Albert Park and Barracks Wall

Princes St.
Auckland, Auckland
Whilst Governor Hobson may have moved New Zealand’s first capital from the Bay of Islands in 1841, his successors could not ignore the troubled North.

Eight-five metres of the Albert Barracks Wall survive from a wall begun in the new capital, Auckland, in 1846 and completed in 1851–52 to counter any raid by anti-government Maori. It used basalt quarried from Mt Eden and, ironically, relied heavily on Maori labour for its construction. When finished, the 3.6 metre-high walls covered 9.2 hectares and enclosed a large complex of buildings.

Never tested by hostile action, the barracks nevertheless played a big role in Auckland public life. Barracks Square and the buildings hosted balls, sports events and other social events.

There should be a plaque to heritage conservation’s first stuff-up here. It had been decided to preserve the grand north gate pillars, with their Maori inscription, but something went wrong and all but this stretch of wall fed the city’s public works.

Most of the walls came down in 1873 when the New Zealand Herald reported that ‘the monument to the Maoris’ industry is to be taken away on the shortest notice’.

This section consists of two straight lengths of masonry with a connecting flanking angle 4.7 metres long; the stub of another flanking angle survives at the southern end. You can see the rifle loops quite clearly. Occasionally this old symbol of Maori-Pakeha conflict has made the news.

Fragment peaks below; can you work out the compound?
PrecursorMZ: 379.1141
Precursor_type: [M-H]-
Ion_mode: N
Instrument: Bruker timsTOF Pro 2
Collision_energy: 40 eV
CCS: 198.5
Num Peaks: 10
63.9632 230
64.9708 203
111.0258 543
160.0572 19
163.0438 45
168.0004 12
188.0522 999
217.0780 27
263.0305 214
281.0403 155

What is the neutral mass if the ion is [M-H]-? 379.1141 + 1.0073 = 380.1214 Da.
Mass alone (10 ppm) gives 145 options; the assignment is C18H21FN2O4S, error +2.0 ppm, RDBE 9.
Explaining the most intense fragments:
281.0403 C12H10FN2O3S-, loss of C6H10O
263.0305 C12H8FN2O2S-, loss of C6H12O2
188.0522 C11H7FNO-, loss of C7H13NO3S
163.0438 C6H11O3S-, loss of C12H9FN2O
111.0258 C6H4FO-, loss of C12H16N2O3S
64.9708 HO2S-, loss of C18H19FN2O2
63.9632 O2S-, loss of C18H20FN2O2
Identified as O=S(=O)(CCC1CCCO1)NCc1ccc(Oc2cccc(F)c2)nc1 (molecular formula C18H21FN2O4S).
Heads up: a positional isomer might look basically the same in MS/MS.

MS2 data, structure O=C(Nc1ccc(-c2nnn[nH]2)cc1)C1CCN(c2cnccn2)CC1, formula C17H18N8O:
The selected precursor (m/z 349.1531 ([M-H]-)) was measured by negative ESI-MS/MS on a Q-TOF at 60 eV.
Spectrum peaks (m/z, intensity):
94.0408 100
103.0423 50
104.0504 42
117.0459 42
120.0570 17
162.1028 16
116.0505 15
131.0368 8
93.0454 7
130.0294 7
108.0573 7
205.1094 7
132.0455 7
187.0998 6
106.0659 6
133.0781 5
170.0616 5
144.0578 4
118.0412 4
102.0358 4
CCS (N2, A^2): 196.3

You can no longer read the 1915 plaque whose wording sparked protests in the 1970s. The offending words, fixed by the Auckland Civil League in 1915, upon the remnant of the barrack wall built by friendly Maoris in 1848 after the burning of Kororareka, read; “to commemorate the union and comradeship of Pakeha and Maori during the Great European War.”

A decade later landscaping and development damaged some heritage fabric, but these days what is left of the wall is a much-loved part of the campus.

The park also hosts other historic features including an 1882 fountain and an 1899 statue of Queen Victoria.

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